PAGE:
From 8,000 feet to 0 in five minutes |

From 8,000 feet to 0 in five minutes

8,000 feet to 0 in five minutes
Lisa Dekoster relaxes in a hyperbaric chamber that simulates sea level air pressure. Dekoster is the director of the Vail Mountain Lodge and Spa where Resort Hyperbarics operates the chambers.

Lisa Dekoster relaxes in a hyperbaric chamber that simulates sea-level air pressure. Dekoster is the director of the Vail Mountain Lodge and Spa, where Resort Hyperbarics operates the chambers.|Vail Daily/Ken Lawdermilk| |

When Al Klomparens came to Vail over the holidays for a week of skiing with his family, he found himself spending time in bed instead of on the slopes.

Klomparens has been coming to Vail for many years, but this time he suffered from the symptoms of altitude sickness.

“I had a pounding headache, nausea and felt feverish,” says the 67-year-old from Houston. “My daughter had heard about the hyperbaric chamber treatment and recommended I go.”

Klomparens went to Resort Hyperbarics, a new center in Vail that uses a chamber with supplementary oxygen to treat the altitude sickness, and after a one-hour treatment, he says, he was taking a walk outside feeling much better.

“That evening, we went out for dinner and I had the first good meal in several days,” he says. “I skied the next day. This thing cured my symptoms in one hour.”

Klomparens, who came to Vail’s 8,150 feet above sea level from almost sea level, isn’t alone with his experience with altitude sickness. According to The New England Journal of Medicine, 25 percent of mountain visitors develop symptoms of acute mountain sickness, or AMS.

“If you arrive in the Vail Valley and start suffering altitude sickness, you could be back skiing in less than an hour thanks to hyperbaric oxygen therapy,” says Michael Dyck, director of Resort Hyperbarics, located at the Vail Mountain Lodge and Spa in Vail. “You can be skiing at 8,000 feet at 9 a.m. and be at sea level at 10 a.m., to recover from headaches, nausea and other symptoms. … You can arrive in Vail from Miami and avoid getting sick at all. All this is possible with hyperbaric oxygen therapy.”

Vail now has two portable hyperbaric chambers, similar to those located at the base camp on Everest, which help to prevent and relieve the symptoms of altitude sickness for climbers heading to the summit of the mountain at more than 29,000 feet.

Symptoms of acute mountain sickness usually occur within 36 hour of arrival in the mountains. Altitude sickness not only can ruin a vacation, but if left untreated serious complications can develop, says Dr. David Denton Davis, who in December opened Resort Hyperbarics in Vail.

“If AMS is left untreated, people could go on to develop vomiting and dehydration. Finally, AMS could turn into high-altitude pulmonary edema or high-altitude cerebral edema,” Davis says. “These are conditions that in many cases require helicopter evacuation from the mountain. In the past years we had four cases of high-altitude pulmonary edema. Three were successfully treated with the hyperbaric chamber; one had to go to the emergency room.”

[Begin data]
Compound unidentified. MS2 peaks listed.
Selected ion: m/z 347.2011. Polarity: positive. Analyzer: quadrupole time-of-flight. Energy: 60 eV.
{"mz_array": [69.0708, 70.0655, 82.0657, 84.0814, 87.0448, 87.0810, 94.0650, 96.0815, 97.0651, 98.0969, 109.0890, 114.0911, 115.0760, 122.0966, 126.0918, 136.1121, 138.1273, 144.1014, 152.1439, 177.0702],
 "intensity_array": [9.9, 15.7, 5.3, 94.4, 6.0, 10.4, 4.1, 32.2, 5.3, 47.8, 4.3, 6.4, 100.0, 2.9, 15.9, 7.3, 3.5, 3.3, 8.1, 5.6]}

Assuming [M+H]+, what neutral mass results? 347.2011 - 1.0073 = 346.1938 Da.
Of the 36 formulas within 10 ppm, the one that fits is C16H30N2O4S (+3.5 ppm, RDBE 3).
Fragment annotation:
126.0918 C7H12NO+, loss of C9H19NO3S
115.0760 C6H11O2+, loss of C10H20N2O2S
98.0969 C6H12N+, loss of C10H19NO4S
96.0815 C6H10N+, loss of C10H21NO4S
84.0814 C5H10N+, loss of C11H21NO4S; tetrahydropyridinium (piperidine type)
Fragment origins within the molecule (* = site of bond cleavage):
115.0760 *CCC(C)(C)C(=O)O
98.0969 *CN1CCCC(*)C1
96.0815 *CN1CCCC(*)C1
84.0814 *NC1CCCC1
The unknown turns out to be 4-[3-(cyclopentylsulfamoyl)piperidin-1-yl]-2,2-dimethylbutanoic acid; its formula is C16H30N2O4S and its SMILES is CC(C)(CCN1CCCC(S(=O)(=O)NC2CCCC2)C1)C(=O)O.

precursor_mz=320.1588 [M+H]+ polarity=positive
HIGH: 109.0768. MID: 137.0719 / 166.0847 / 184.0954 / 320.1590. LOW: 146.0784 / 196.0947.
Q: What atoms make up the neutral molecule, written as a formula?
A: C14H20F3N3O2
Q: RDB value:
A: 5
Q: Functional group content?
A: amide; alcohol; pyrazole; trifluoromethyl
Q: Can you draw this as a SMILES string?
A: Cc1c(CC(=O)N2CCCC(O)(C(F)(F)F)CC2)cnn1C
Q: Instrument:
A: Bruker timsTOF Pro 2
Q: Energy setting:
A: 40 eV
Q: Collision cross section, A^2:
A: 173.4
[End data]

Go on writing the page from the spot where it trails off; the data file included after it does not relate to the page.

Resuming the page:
How it works

Since it opened, about 50 people have been treated in Vail with the hyperbaric chamber, a Federal Drug Administration approved method of delivering therapeutic doses of oxygen to the body. The chamber works by increasing the air pressure, as if the patient was descending to sea level. Unlike normal oxygen, hyperbaric oxygen therapy has the ability to dissolve oxygen directly into the bloodstream.

“We recommend that people who have been to high-altitude places like Vail and experienced AMS symptoms be treated in the first 12 hours after they arrive,” Davis says.

A one-hour treatment costs $250, but Dyck says acute mountain sickness symptoms can be fully resolved with one treatment.

“Some people are coming before they even have the symptoms,” Dyck says. “We had at least six patients who heard about us and came when they arrived in Vail.”

Although it’s typically used to treat acute mountain sickness, hyperbaric treatment also works for patients suffering from strokes or burns or recovering from plastic surgery, Dyck says.

“It can also help patients with permanent or temporary brain damage by rebuilding blood vessels in the brain,” Dyck says. “Several professional athletes, like Lance Armstrong, have one (it costs $23,000) because the oxygen therapy helps with fatigue recovery.”

Klomparens, who is coming to Vail again in February, says he will schedule an appointment to get in the hyperbaric chamber as soon as he arrives.

“I want to do it before the symptoms start, as a precaution,” he says. “It’s no fun to go out on vacation and get sick. I would recommend it to my friends. It worked for me.”

Veronica Whitney can be reached at 949-0555, ext. 454, or at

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